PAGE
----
BUILDING A NATIVE SAILBOAT

CAPTURING THE POWER OF THE WIND

We have the full blog of the building of the Paraw on: palawanparaw.wordpress.com

People of the Philippines have been moving around the islands for thousands of years using the paras, a native sailing boat. We constructed the Tao paras- a 72ft sailing bangka, its a relic of Filipino Culture and heritage using almost extinct knowledge. One day those who will be able to move will be those who have the knowledge to harness the power of the wind. This is a project for the future, learning from the past.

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We built the Tao Paraw to keep the tradition of sailing alive in Palawan.

In 2012, having been in steep decline since engines became available four decades earlier, local knowledge of sailing, natural navigation and sailboat building was on the brink of disappearing.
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Exploiting the shared knowledge of historians and sailors, it took our team of local craftsmen two years to build, from design to completion and blessing by a tribal elder in April 2014. This vessel is truly unique, adorned with tribal carvings, it is a revival of an almost forgotten Filipino maritime culture. The design of bangkas with two outriggers and no deep keel can be dated back for more than 1000 years, navigating shallow reefs between the islands. They were used for transporting cargo and passengers but went into rapid decline when engines became widely available in the 1970s.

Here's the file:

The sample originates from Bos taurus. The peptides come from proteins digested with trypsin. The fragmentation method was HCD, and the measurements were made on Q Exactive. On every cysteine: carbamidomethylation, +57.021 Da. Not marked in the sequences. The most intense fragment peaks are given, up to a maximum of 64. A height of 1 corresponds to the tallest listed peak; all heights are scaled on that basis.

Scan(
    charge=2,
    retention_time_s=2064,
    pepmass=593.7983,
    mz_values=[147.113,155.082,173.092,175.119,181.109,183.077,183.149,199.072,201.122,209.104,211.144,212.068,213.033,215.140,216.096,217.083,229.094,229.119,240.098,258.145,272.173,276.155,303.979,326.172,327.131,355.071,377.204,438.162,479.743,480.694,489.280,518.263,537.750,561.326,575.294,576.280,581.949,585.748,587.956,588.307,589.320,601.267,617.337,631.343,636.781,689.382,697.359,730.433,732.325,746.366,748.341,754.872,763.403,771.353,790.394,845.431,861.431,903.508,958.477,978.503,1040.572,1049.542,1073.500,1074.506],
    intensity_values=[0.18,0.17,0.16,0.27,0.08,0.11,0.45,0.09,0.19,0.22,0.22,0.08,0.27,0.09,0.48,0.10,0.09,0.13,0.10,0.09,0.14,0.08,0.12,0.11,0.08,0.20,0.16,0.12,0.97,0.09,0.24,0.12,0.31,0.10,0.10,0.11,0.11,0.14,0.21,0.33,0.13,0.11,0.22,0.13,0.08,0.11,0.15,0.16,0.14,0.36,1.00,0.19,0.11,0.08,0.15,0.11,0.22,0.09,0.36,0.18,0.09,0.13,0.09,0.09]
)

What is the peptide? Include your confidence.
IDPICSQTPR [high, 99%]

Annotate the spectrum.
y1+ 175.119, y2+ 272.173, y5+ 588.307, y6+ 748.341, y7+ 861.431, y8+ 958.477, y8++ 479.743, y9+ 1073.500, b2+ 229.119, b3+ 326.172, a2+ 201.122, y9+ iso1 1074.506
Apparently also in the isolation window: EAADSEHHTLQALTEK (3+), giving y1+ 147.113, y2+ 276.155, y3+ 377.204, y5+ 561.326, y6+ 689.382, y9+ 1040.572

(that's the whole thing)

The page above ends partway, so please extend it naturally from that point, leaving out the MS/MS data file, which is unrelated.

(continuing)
Gener Paduga, a native Cuyonon whose father and grandfather were both boat sailors, provided the the vision behind this project. He is now teaching local youth sailing and navigational techniques: “A return to sailing makes sense – our marine environment is threatened by overfishing and fuel prices are rising. Learning to sail again will help Palaweños escape dependence on gasoline and diesel while, at the same time, fostering a deeper understanding and respect for the sea.”

Since October 2014, the paraw has been sailing our regular route between Coron and El Nido. Learn more about joining one of these expeditions here.

“Projects like this may lean heavily on past knowledge, but they are very much the future. Global society has lusted after technology and “progress” for decades, at the expense of natural resources and quality of life. Now people are tentatively reversing back out of the cul-de-sac. This project is as political as it is environmental; it hands back knowledge, independence and power to ordinary people. Beautiful and ambitious, respect to you all.”

Comment from our Paraw Project blog